Five ways to start your own writing group—or crash one

Yes, this is our writing group...if Meryl Streep were a member.

The Restless Writers are often approached by people looking for a writing group to join. For the most part, these writers want what we’ve got—a kick-ass little troop that is supportive, energetic, thoughtful, caring, and hells-to-the-yeah fun.

Here’s what we tell these would-be Restless Writers about finding or starting a group of their own:

Dear [Would-be Restless Writer]:

The Restless Writers are a group of three women who get together in person on a semi-regular basis to share and critique pages, act as sounding boards for new ideas, kvetch about our husbands, and drink wine. We think we’re a collective hoot. We think we make each other better writers. 

We love meeting people like us who write and live and tear out their hair trying to do both well. However, we’re not really a formal writing group with rules and deadlines and firm meeting dates, which makes us irritating as hell if you’re looking for structure.

Trying to find a writing group can be like online dating, except with a greater chance of hooking up with sociopaths. You want to find people who have good writing skills, creativity, passion, joy, and intuition. Plus great hair and awesome personalities. We were lucky.

Here are five ways to find a writing group you can call your own:

1) Check out http://quick-brown-fox-canada.blogspot.com/ and subscribe to Brian Henry’s e-newsletter (and sign up for one of his workshops too if you’re in Ontario). You could place a call-out in his newsletter for writing peeps in your area. Note: This worked for us.

2) Make friends with an independent bookstore in your neighbourhood. We’re lucky to have A Different Drummer Books and Bryan Prince Bookseller close by, both with plenty of events throughout the year to enjoy and meet other writers at. Even the big-box booksellers have events.

3) Your local library is a great resource—attend a reading, enter a writing contest, or talk to a librarian to see if they know of a local group.

4) Keep an eye on your community newspaper for announcements about writing events. You may even find an article about a certain Restless Writer who was recently interviewed… (ahem, it’s Beckie! As soon as it’s online we’ll pressure her to post the link.).

5) Talk to people! You’ll never know if your co-worker’s husband’s best friend is a writer who’s also looking for a writing group…unless you ask. Shelve your shyness and mingle!

We wish you the best of luck at finding a super-supportive writing group that helps you be the best writer you can be.

Maria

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8 Comments

Filed under Group meetings, Inspiration, Life and stuff, Starting up

8 responses to “Five ways to start your own writing group—or crash one

  1. Excellent ideas! I would love to have a local writing group, but live about 30 minutes from town so it’s difficult. Some things are worth the challenge though, right?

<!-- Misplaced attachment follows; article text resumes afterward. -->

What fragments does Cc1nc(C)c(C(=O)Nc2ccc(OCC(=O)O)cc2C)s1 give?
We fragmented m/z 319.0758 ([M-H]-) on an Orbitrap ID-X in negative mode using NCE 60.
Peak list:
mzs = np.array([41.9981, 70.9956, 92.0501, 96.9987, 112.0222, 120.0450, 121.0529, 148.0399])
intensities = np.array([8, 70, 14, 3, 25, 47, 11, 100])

• Absolutely worth the challenge, worth the effort. Having a support group for writing (and life—because it’s all interconnected), makes for a lovely long-term relationship. I love my restless writers.

    • Maria McDonald

      It’s defintiely worth it! And remember, there are plenty of online communities for writers as well. If you’re a Canuck, http://www.cbc.ca/books/canadawrites/ is a fun and engaging space for writers too. Getting to know other writers by commenting on blog posts and sharing your highs, lows and challenges that way will help you feel connected.

  2. I’m not even sure I’d be a writer without my writing group. I certainly wouldn’t be agented! Here’s to finding those connections…

  3. Great post, Maria. As the Restless Writers were forming I spoke with a few people looking for a writer to join their groups. If I’d gone with any of them, I wouldn’t be where I am with my writing today. It’s like finding a man or a good melon: you just know when you have your hands around the right one 😉

  4. Elena Aitken

    Awesome post! Finding a great writing group is very much like finding a good melon, oh and ya…a man too. (great analogy, Lori.)
    I know without a doubt that I would not be where I am as a writer or as a person, (Are they different things??) Without my Wordbitches and the Easy Writers.
    Oh, and for Neeks that commented above. I live about 30 minutes out of town. And it used to take me anywhere from 45 – 60 min to get to our group (until they moved it closer to me!) I made the drive twice a month even in brutal snow storms, for almost three years. SO worth it! Best decision I ever made. You won’t regret it.

  5. I suck at picking out good melons.
    But the husband’s pretty good.

    So I guess I’ve got a 50/50 shot at working out a successful writer’s group.
    (Oh wait. My hair isn’t very good. So now I’ve dropped to, like, 25%.)

    Still. I’d better try anyway, I suppose.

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